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Microstructural white matter integrity in HIV-infected individuals in the HAART era : a diffusion tensor imaging study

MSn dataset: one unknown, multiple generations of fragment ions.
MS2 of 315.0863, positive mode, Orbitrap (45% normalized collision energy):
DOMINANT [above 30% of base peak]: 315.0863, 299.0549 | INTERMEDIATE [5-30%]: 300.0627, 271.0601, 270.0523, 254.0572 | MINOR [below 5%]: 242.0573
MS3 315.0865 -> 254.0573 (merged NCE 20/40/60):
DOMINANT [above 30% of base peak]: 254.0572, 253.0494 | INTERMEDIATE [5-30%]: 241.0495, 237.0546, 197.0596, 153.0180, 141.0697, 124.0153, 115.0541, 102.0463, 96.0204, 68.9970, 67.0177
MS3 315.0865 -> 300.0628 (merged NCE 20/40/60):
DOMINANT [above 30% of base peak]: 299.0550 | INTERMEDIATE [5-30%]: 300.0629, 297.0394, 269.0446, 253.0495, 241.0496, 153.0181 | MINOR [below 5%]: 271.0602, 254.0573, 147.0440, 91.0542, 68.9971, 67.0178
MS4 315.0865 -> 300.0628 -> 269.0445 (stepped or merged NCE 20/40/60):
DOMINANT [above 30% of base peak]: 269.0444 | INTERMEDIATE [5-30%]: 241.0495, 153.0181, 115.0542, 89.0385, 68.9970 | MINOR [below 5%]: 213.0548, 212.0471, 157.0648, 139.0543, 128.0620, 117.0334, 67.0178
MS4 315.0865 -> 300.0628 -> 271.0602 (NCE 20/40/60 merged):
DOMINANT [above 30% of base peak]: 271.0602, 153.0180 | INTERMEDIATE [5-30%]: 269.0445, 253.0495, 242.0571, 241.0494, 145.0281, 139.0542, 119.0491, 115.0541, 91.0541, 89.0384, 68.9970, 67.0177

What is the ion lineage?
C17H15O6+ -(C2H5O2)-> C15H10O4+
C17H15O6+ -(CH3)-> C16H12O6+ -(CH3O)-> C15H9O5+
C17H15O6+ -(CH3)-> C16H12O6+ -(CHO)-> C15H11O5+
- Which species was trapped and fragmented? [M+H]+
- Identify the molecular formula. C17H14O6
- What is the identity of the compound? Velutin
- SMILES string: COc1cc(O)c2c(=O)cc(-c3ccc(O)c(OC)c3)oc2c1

Approximately half of HIV-infected people exhibit cognitive impairment, which has been related to cerebral white matter damage. Despite the effectiveness of antiretroviral (ARV) treatment, cognitive impairment remains common even in individuals with undetectable viral loads. One explanation for this may be subtherapeutic concentrations of some ARVs in the CNS. We utilized diffusion tensor imaging (DTI) to investigate the relationship of white matter integrity to cognitive impairment and ARV treatment variables, including CSF viral load and an index of the CNS penetration of ARVs. Participants included 39 HIV-infected (HIV+) individuals and 25 seronegative subjects. DTI indices were mapped onto a common whole-brain white matter tract skeleton, allowing between-subject voxelwise comparisons. The total HIV+ group exhibited abnormal white matter in the internal capsule, inferior longitudinal fasciculus, and optic radiation; while HIV+ with AIDS exhibited more widespread damage, including in the internal capsule and the corpus callosum. Cognitive impairment in HIV+ was related to white matter injury in the internal capsule, corpus callosum, and superior longitudinal fasciculus. White matter injury was not found to be associated with HIV viral load or estimated CNS penetration of ARVs. DTI was useful in identifying changes in white matter tracts associated with more advanced HIV infection. Relationships between diffusion alterations in specific white matter tracts and cognitive impairment support the potential utility of DTI in examining the anatomical underpinnings of HIV-related cognitive impairment. The study also confirms that CNS injury is evident in persons infected with HIV despite effective ARV treatment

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